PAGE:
What is postpartum depression? Is that even a thing? Does it even fall in the category of other mood disorders? This study is an eye-opener for sure!
It’s been eight long winding years since I went through this. But even today, when i recall that phase, my toes curl up. I feel like I had imagined it all up. Or worse… it was very real, but the person it happened to, wasn’t me. That’s the impact of postpartum depression.
I remember screaming at my 10-day-old baby because she refused to sleep. My mother was watching me. For someone who feels if there is an opinion, it needs to be voiced, she was quite calm. After an hour or so, she says, “Do you know what you did a while back? You yelled at an infant who had no idea what was going on. Have you lost your mind?” Had I? I don’t know. It’s not like I couldn’t make sense of the futility or foolishness of shouting at a baby, and my very own at that! But I was going through a twisted concoction of emotions that I couldn’t put a finger on. I hadn’t heard of postpartum depression.
No, I didn’t live in a cave and yes, I’d done enough research on everything to do with pregnancy. I just missed out on the post-pregnancy details and so, when my doctor mentioned it, I felt a tinge of joy (at the fact that it’s quite common) and sorrow (at the fact that I actually thought I was going mad). So when I read up this article which says that postpartum mood disorders involve fundamentally different brain activity from those not occurring in new mothers, I felt a kick of crazy nostalgia.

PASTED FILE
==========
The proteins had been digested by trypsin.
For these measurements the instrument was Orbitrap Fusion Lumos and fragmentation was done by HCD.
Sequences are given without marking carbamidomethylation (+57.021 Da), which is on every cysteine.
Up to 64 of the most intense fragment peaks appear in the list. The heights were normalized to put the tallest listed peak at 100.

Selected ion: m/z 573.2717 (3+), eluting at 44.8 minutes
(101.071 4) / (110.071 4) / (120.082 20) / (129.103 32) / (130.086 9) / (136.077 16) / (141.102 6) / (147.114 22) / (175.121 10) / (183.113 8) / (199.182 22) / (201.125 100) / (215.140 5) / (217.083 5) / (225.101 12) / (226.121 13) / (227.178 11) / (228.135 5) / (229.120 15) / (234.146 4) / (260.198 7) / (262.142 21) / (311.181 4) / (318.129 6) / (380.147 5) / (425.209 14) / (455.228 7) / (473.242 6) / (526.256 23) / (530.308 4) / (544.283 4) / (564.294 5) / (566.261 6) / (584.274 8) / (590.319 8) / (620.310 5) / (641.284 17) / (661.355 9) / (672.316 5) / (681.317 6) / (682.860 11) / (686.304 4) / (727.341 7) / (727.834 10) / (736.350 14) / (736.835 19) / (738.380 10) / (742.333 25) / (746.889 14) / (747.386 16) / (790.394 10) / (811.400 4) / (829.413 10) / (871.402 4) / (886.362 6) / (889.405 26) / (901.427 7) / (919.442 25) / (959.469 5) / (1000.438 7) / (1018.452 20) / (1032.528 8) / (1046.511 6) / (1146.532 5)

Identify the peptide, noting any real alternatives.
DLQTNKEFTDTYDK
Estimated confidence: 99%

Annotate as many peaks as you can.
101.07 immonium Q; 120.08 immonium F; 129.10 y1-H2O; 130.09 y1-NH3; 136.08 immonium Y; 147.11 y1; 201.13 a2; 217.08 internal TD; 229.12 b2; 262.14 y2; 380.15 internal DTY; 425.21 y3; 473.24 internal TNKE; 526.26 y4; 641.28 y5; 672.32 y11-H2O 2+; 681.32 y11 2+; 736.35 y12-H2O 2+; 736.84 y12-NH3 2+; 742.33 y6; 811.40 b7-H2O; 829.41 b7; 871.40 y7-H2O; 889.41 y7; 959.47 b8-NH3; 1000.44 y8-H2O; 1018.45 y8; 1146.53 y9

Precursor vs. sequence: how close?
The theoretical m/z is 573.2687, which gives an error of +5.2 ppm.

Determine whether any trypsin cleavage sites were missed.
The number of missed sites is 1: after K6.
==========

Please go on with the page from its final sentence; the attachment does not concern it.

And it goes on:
According to this report, the highest rates of anxiety and depression in mothers occur during the first few weeks, months, or year post delivery as compared with at other times in a women’s life. But then, why is postpartum depression such a hush hush topic, almost as if it doesn’t exist or is a figment of an ‘exhausted’ mum’s imagination?
As is with every issue, acknowledging the existence of an issue is most vital to cope with it. Here are some more tips on coping with postpartum depression for the new mums:
- Be kind to yourself: Yes, you are a mum. But you are also an individual with certain basic needs. It’s okay to tend to those without feeling guilty.
- Tackle one day at a time: As much as the colicky infant is driving you up the wall, and the household chores need to be done and the elder one needs to be dropped to school, tackle one thing at a time. You are your best version and you are doing your best. Believe it.
- Seek support. Delegate chores. Ask for help. Being a good mother doesn’t mean you do EVERYTHING for the baby. It means you do all that you can without exhausting yourself and delegate the rest to responsible adults around. You are just one of the two parents.
How I wish I knew this at the right time. For me, the most difficult thing was faking a smile when friends and family would say things like, ‘aren’t you a proud momma now”. Don’t get me wrong. I loved that tiny bundle in my arms. I just had no grip on my mood swings. That stray visit to my doctor helped me pull myself out of the labyrinth I thought I’d never get out of. Seek help. That’s the primary piece of advice I’d have for all new mums who want to shush that nagging voice in your head that says something is wrong.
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